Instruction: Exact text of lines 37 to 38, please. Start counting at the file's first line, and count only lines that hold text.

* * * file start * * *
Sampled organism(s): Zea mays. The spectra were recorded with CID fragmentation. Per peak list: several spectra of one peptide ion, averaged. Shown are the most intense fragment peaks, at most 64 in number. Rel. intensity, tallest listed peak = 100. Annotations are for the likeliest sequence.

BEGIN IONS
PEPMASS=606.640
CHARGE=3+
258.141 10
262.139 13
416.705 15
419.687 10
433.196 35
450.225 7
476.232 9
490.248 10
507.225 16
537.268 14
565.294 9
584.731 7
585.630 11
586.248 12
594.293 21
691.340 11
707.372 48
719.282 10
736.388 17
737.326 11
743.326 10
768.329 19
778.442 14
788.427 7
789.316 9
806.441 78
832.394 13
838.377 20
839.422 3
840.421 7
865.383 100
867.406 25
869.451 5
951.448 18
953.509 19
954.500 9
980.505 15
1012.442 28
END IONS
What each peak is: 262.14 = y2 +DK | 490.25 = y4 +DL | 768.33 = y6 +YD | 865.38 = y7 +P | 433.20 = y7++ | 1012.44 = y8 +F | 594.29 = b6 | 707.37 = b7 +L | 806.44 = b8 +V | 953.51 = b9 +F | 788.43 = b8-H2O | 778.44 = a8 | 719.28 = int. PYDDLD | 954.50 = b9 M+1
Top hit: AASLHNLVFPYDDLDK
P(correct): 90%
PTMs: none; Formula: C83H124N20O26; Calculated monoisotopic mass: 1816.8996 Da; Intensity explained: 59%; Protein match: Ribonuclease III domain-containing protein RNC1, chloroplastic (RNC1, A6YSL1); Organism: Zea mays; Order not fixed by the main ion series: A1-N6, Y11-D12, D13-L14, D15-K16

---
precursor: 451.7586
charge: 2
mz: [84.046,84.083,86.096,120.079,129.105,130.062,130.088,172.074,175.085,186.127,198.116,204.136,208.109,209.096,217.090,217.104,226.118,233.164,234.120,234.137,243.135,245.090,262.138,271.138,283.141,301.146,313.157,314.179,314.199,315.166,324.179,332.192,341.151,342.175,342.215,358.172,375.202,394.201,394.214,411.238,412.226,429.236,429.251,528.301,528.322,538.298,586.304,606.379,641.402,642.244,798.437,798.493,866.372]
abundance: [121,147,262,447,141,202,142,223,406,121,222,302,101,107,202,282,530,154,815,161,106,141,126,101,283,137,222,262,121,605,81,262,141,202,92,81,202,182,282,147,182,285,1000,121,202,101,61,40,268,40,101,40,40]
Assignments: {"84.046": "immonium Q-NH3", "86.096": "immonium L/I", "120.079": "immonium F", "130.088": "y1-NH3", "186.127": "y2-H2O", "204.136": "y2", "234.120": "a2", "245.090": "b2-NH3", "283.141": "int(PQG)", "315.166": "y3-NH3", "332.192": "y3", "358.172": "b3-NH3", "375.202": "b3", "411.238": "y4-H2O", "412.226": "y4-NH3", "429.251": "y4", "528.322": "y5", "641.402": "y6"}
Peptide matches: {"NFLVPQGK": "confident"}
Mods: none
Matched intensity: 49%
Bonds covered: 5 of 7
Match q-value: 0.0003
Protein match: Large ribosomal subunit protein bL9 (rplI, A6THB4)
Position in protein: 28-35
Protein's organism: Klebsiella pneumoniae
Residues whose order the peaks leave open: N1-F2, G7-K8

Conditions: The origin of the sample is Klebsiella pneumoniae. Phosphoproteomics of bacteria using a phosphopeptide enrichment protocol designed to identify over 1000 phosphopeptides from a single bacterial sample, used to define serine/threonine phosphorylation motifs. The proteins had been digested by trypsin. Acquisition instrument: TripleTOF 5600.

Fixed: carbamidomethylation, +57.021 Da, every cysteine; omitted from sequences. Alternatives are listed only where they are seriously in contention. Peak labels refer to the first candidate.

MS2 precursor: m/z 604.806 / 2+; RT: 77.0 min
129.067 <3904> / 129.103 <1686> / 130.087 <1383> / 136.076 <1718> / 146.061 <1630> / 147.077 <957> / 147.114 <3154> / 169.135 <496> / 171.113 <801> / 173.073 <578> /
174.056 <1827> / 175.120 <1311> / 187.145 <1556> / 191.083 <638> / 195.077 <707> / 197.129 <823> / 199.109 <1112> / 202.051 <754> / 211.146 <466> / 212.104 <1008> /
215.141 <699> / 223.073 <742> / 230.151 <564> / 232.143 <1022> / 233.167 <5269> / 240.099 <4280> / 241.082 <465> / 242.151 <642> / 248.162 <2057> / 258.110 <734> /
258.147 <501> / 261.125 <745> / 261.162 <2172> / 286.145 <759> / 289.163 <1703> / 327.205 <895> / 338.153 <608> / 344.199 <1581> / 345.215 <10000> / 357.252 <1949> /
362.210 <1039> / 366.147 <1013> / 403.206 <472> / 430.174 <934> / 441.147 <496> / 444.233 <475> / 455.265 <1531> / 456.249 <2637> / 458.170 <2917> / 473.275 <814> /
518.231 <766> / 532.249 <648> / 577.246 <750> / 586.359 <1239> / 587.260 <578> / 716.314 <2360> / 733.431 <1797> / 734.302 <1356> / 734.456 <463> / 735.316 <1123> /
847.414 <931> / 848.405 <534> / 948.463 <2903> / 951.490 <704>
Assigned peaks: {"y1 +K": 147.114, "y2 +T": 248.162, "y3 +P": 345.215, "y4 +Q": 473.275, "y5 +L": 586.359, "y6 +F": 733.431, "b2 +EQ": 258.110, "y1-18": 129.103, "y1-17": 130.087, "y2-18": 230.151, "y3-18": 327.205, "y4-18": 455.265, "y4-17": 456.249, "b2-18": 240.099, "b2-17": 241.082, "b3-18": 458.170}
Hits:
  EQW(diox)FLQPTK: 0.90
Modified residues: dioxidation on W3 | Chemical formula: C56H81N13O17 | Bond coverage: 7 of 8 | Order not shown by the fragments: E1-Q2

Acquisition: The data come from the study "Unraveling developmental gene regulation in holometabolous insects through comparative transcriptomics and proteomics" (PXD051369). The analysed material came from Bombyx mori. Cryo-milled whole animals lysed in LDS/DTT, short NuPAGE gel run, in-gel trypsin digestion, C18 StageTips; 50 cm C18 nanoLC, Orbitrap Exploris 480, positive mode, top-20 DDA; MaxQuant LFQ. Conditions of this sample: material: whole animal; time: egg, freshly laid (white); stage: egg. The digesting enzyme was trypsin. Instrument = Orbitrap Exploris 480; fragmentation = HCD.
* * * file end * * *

869.451 5
951.448 18